It was obvious that there were notforprofit sell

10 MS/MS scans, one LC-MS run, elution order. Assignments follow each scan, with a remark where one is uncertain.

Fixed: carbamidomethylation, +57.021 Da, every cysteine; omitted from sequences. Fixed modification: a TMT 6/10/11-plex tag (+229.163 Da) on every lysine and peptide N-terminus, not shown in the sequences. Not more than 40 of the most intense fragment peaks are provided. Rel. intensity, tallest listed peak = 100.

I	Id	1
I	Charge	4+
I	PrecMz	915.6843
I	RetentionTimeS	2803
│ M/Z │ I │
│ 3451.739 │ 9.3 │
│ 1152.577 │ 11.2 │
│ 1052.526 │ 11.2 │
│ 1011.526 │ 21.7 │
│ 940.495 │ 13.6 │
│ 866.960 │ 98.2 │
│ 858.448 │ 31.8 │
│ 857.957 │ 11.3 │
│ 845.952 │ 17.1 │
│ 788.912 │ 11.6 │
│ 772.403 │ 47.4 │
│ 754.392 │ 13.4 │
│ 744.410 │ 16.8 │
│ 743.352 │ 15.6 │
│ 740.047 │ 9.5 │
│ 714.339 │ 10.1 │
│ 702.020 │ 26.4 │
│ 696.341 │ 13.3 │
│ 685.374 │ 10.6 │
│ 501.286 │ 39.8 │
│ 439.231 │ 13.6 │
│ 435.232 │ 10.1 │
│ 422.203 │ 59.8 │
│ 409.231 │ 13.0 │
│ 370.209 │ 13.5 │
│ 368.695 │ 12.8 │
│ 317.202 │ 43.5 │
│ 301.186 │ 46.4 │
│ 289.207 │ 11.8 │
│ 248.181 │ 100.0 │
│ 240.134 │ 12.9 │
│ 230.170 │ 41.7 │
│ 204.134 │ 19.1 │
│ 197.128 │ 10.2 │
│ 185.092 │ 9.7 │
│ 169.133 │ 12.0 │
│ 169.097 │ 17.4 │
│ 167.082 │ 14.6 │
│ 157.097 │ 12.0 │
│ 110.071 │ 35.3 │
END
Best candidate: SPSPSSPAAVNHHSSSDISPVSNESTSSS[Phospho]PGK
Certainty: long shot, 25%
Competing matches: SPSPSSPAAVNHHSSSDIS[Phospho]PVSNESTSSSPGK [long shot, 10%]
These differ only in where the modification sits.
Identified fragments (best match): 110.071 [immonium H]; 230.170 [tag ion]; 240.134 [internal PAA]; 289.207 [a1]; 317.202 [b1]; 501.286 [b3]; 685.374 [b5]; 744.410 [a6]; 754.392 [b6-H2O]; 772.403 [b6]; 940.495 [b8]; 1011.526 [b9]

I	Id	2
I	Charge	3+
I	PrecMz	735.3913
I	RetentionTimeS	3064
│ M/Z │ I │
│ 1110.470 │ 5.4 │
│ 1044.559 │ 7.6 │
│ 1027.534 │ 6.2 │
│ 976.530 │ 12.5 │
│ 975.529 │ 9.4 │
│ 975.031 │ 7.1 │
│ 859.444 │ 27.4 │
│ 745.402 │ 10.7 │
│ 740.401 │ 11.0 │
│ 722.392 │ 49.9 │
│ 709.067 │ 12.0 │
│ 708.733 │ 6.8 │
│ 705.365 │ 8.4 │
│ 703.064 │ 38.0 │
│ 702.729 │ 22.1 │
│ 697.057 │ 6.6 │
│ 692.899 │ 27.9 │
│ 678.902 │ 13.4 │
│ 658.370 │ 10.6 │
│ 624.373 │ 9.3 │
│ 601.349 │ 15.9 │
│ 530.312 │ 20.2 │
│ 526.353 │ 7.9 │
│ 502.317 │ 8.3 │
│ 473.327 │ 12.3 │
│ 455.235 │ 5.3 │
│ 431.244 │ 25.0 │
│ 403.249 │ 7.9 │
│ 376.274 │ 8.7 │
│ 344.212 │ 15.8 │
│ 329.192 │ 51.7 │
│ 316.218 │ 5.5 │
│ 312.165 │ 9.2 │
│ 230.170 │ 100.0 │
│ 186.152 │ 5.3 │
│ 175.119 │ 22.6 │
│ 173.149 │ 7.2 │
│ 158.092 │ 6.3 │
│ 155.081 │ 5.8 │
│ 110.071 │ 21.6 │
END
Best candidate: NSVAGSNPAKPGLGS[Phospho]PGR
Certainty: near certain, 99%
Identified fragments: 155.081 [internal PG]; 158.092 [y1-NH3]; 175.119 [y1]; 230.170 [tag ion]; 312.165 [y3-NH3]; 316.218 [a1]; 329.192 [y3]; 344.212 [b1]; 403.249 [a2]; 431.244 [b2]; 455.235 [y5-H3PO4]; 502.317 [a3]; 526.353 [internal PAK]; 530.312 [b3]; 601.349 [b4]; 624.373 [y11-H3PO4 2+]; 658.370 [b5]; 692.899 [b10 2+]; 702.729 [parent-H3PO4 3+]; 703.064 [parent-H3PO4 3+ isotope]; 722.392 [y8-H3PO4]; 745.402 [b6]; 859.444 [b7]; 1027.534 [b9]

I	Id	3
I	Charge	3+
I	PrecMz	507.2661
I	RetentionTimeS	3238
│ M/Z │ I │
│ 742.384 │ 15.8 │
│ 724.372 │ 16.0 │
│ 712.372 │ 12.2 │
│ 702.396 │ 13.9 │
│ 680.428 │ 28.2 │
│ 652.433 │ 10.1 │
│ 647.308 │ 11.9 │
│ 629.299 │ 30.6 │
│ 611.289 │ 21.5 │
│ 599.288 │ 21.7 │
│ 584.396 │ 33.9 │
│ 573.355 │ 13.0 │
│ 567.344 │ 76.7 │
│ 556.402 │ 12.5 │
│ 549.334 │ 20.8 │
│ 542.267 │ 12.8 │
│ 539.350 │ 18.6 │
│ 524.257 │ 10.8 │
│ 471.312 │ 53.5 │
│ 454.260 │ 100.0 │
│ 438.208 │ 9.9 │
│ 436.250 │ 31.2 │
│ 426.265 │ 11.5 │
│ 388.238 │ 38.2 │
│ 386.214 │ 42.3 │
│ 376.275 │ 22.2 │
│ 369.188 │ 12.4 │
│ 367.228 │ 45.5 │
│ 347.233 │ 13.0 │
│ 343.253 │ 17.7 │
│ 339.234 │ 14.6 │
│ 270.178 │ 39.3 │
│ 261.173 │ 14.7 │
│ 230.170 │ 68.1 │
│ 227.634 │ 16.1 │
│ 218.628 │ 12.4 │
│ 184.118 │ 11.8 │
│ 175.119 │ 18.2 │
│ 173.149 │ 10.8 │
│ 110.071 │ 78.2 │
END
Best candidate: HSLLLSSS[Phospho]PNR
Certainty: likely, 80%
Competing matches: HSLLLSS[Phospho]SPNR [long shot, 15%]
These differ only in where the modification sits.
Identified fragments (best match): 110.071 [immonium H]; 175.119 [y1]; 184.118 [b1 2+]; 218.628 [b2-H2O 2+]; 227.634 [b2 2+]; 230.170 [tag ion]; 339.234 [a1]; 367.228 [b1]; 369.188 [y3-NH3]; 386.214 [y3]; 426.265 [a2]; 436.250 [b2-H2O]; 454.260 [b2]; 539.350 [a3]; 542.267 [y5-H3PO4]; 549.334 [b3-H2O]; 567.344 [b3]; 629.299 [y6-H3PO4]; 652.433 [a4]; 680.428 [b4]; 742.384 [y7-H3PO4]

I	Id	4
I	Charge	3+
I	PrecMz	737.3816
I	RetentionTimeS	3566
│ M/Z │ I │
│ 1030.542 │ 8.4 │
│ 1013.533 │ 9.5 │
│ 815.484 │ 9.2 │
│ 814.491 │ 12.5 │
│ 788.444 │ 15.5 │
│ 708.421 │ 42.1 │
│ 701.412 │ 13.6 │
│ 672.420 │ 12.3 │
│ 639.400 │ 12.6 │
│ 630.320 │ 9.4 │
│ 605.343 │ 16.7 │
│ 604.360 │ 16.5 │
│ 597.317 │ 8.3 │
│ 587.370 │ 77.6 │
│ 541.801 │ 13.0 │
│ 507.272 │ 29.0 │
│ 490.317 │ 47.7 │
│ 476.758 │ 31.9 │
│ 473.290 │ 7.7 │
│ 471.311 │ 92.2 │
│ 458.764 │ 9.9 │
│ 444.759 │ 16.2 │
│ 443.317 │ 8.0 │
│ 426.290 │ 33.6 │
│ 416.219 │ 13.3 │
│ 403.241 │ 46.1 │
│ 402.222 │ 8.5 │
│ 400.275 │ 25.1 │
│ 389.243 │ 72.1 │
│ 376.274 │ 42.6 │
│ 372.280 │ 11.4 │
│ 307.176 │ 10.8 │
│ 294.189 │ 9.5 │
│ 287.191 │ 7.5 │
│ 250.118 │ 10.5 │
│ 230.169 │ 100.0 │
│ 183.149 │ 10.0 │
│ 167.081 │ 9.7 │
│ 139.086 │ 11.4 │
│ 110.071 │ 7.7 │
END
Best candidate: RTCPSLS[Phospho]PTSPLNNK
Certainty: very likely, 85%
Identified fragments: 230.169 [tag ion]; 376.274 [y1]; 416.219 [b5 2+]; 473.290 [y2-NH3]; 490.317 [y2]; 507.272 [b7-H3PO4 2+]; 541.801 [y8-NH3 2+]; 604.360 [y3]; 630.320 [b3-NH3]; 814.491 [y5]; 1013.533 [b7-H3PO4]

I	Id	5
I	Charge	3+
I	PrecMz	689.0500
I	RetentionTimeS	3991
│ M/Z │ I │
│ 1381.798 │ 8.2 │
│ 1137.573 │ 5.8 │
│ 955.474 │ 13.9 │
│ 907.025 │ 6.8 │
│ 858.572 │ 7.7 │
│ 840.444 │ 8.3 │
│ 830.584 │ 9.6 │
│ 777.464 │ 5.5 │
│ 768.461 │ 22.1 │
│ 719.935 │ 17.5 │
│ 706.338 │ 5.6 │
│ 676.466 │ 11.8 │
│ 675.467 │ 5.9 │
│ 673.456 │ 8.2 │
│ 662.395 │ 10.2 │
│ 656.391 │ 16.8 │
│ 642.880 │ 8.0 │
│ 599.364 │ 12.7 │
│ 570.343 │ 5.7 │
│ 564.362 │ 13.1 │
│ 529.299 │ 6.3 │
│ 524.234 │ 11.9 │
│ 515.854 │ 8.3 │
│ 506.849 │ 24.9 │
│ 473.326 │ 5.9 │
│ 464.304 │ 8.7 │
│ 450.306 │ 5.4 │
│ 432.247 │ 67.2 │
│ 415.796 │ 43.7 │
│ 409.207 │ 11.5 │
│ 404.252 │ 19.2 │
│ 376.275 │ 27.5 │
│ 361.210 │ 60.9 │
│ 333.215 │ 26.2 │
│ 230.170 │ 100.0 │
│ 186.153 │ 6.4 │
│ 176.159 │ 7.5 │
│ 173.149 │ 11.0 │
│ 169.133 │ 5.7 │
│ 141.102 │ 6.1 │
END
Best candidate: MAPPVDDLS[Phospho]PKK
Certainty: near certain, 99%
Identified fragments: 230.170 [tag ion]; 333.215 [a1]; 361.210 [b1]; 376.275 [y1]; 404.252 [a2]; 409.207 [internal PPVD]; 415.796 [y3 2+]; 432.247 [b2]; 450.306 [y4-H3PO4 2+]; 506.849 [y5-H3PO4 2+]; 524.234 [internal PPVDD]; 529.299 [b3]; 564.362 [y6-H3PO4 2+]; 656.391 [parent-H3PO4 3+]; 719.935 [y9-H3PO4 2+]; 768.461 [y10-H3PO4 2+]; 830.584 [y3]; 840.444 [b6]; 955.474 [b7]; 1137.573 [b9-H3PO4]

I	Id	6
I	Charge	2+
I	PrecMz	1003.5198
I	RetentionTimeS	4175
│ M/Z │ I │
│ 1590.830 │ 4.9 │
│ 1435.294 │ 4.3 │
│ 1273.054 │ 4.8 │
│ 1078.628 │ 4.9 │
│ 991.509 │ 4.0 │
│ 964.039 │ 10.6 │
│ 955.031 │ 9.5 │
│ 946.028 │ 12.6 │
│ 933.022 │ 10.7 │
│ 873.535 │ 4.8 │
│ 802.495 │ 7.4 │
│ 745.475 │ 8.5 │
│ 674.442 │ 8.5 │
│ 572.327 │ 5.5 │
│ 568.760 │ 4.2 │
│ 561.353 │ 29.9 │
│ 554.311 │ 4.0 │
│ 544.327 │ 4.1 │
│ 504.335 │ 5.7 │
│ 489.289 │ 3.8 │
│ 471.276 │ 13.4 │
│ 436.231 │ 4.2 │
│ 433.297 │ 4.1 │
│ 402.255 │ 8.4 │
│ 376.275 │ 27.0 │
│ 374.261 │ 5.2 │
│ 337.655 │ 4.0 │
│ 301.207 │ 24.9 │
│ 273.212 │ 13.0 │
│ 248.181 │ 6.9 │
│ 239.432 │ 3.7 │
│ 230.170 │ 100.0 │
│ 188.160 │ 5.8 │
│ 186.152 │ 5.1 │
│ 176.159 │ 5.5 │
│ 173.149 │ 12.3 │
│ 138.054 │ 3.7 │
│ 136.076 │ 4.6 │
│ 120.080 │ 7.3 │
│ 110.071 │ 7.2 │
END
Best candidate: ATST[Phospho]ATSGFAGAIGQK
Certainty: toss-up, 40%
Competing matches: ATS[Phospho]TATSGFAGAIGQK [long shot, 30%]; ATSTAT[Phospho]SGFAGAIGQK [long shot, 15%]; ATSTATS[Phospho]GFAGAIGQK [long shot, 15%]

first_imgIt was obvious that there were not-for-profit sellers about…especially in the silver market.The gold price traded in a very tight range all through Far East and the first part of the London trading day.  The several attempts that the price made to break above the $1,695 spot mark, were easily turned back.The New York high [$1,696.20 spot] came about twenty minutes after the Comex open…and that was it for the day, as a willing seller came along and sold the price down about ten bucks…and it recovered a few bucks after that.The low price tick of $1,682.80  spot came around 10:40 a.m. Eastern time.Gold closes at $1,684.80 spot…down an even $7.00.  Net volume was very light…around 96,000 contracts.Like the Tuesday trading day, silver had a life of its own yesterday.  The price mostly chopped sideways in a twenty cent range during Far East trading.  The low of the day appeared to come shortly after the London open…and rallied from there.  It really took off at the Comex open…got smacked…and then rallied strongly again after the London p.m. gold fix was in.  The high tick was $32.58 spot…and that came around 10:25 a.m. Eastern.That rally got hit even harder by a not-for-profit seller…and fifteen minutes later, silver hit its low price tick of $32.04 spot.  The subsequent forty cent rally lasted right up until very shortly before the Comex close and, like Tuesday, got sold off in the electronic trading that followed.When the smoke cleared, silver was up the magnificent sum of 2 cents…closing the Wednesday session at $32.23 spot.  Volume was around 33,000 contracts.I thought I’d include the New York Spot Silver [Bid] chart on its own, so you can see the details of the New York trading day with more clarity.  The footprints of JPMorgan et al are more than obvious.The dollar index opened at 79.87 in early Far East trading on their Wednesday…and had another wild day like it had on Tuesday.  It traded as low as 79.71…and as high as 80.08…and closed 79.86, basically unchanged.  Except for the fifteen minute sell-offs in both silver and gold that accompanied a small portion of the morning dollar index rally in New York, there was virtually no co-relation between the precious metal prices and the currencies yesterday.Here’s the 3-day chart so you can see the bit of a ride the dollar index has had since the Tuesday morning open in the Far East…Even though the gold price was flat going into the open of the New York equity markets, the shares headed for the nether reaches of the earth immediately…and never looked back despite what gold was doing.  The HUI finished on its absolute low of the day…down 2.87%.Past experiences have taught me that counterintuitive price action in the shares is, at times, a precursor to a bear raid in the metal itself.With the odd exception, the silver shares were down across the board as well…but the damage wasn’t as bad.  Nick Laird’s Intraday Silver Sentiment Index closed lower by 1.73%.(Click on image to enlarge)The CME’s Daily Delivery Report is hardly worth mentioning, as only 7 silver contracts were posted for delivery on Friday.Over at GLD they reported a withdrawal of 58,089 troy ounces of gold…and there were no reported changes in SLV.There was no sales report from the U.S. Mint.It was a very busy day over at the Comex-approved depositories on Tuesday.  They reported receiving 1,017,030 troy ounces of silver…and shipped 1,942,672 troy ounces out the door.  However…417,547 troy ounces of the activity on both sides of the ledger was a transfer out of the CNT Depository…and into Brink’s, Inc.  The big withdrawal [1.52 million ounces] was from Scotia Mocatta.  Tuesday’s activity is definitely worth a look…and the link is here.There was a story out last night that the Royal Canadian Mint went on allocation with its silver maple leaf bullion coin yesterday morning.  At 1:05 a.m. Eastern time this morning, I went on the RCM’s Media Room page and looked under News Releases…and saw nothing about it.  Maybe the story was posted elsewhere on the RCM’s site…but until I see the hard copy confirmation somewhere, I’ll stick this in the ‘hearsay category.  However, I just wanted you to know that the story was out there.Unbeknownst to silver analyst Ted Butler, I stole a couple of paragraphs from his mid-week commentary to his paying subscribers yesterday…which he’ll discover when he runs through my column this morning.  The linked essays embedded in it…”Life After Bear Stearns”…is a must read.“It’s just a fact of life that we can’t usually see the full picture on any significant silver development at the time. That’s because all the details aren’t available or visible when we first learn of something new. The best example I can give you was of JPMorgan’s takeover of Bear Stearns in 2008. I even wrote an article about it back then titled “Life After Bear Stearns” in which I talked about many of my usual themes, COMEX, COT, SLV and the first sell-out of Silver Eagles by the US Mint. I stand by everything I wrote in that article, but I admit that I had no clue at the time that Bear was the big COMEX silver short. Nor did I know that Bear Stearns most likely failed because of its giant silver short position and its inability to meet a $1 billion margin call on silver. It was only when the August 2008 Bank Participation Report was released and subsequent correspondence from the CFTC that the full facts became known.”“I feel similarly about the big SLV deposit in that we know it is significant, but all the details are missing. At this stage of the game, I feel confident that if and when the full story is known it will parallel and confirm the silver manipulation story to date, just as the real story on Bear Stearns did. The central conclusion of just about everything that comes out in silver is that this has been a manipulated market that is destined to end at some very high final price, no matter what is thrown at it in the interim.”Ted mentioned the August 2008 Bank Participation Report in silver in the above commentary.  Here’s Nick Laird’s chart of that monthly report in silver going back twelve years.  A cursory glance at the red bars on charts #4 and #5 for August 2008 shows the sudden appearance of Bear Stearns’ mega-short position…now on the books of JPMorgan Chase.  Bear Stearns didn’t have to report this position to the CFTC on a monthly basis, because it wasn’t classified as a bank.  It was, in fact, an investment house.  But that certainly wasn’t the case for JPMorgan.  They are a bank…and they had to report.  And they did. [The ‘click to enlarge’ feature is a must here.](Click on image to enlarge)The other eye-opening development was the sudden appearance of the non-U.S. bank with a monster short position in silver. That showed up in October of 2012…and it’s my belief that this non-U.S. bank was none other than Bank of Nova Scotia/Scotia Mocatta.  Note the blue bars in the last four months of data on Chart #4.  I asked them politely on several occasion if they were the new non-U.S. bank that the CFTC mentioned on their website.  They wouldn’t say they were…but they didn’t deny it, either.I have a lot of stories again today, so I hope you can at least read the introductions to each one so you get the flavour of the story.When the white missionaries came to Africa, they had the Bible…and we had the land.  They said “Let us pray.”  We closed our eyes.  When we opened them, we had the Bible…and they had the land. – Desmond TutuEven though volume was light yesterday, it was obvious that there were not-for-profit sellers about…especially in the silver market.  Heaven only knows how high the price would have gone if left to its own devices.  The fact that “da boyz” stepped in three times during the Comex trading session should tell you a lot.I was also less than amused about the performance of the shares, as they stunk up the place once again.  And as I mentioned further up, this counterintuitive price action in the shares is, at times, a precursor to a bear raid in the metal itself.  We’ll see if this is the case this time…as the charts in both gold and silver are potentially set up to ‘fail’ at their respective 50-day moving averages.One other thing about that big deposit into SLV last week. Ted Butler pointed out that it was made on the morning of January 16th.  The cut-off for the bi-monthly short position report posted over at shortsqueeze.com Internet site is at the end of trading on January 15th.Ted mentioned in his bi-weekly commentary yesterday that the latest report from shortsqueeze.com will most likely be posted on their Internet site tomorrow…and because that big deposit was carefully made after the cut-off date, it won’t be in that report.It’s my opinion that this was a deliberate act…but maybe I’m looking for black bears in dark rooms that aren’t there.If one were of a suspicious nature, you would have to ask yourself what might happen during the next couple of weeks in the silver market that required the precise timing of the monstrous surprise deposit in SLV.  Based on my suspicion, I’d guess that it was made to cover a short position…and that they wanted to hide what they were doing for as long as humanely possible.  As they say, we will find out in the fullness of time.It was also quite a coincidence that this HSBC USA purchase of Polish silver occurred within a very short time of the SLV deposit.  It may be nothing in the grand scheme of things, but the fact that it wasn’t public knowledge until KGHM was forced to report it, is just another data point for consideration.In overnight action, both gold and silver were sold off a bit in Far East and very early London trading…and then really took a turn for the worse at 10:00 a.m. GMT…as it appears that we may be in the early stages of the engineered price decline that I spoke of earlier.  As I hit the ‘send’ button at 5:35 a.m. Eastern time, gold is down a bit over ten dollars.  At one point, silver was down over 50 cents…and has recovered only slightly since.  Gold volumes, which had been a little heavier than normal at the London open, have now blow out quite a bit…and there are considerable roll-overs out of the February contract, which hasn’t been the case lately…at least not this early in the trading day.  Silver’s net volume was already very heavy by the open in London…and is now heavier still…around 11,000 contracts.I note that this price pressure is confined to gold and silver…because platinum and palladium appear to be trading without much interference.  The dollar index is bouncing around the 80.00 mark pretty good at the moment…but what it means, if anything, is hard to tell.  It could get interesting when Comex trading begins at 8:20 a.m. Eastern time.That’s all for today…and I’ll see you here on Friday. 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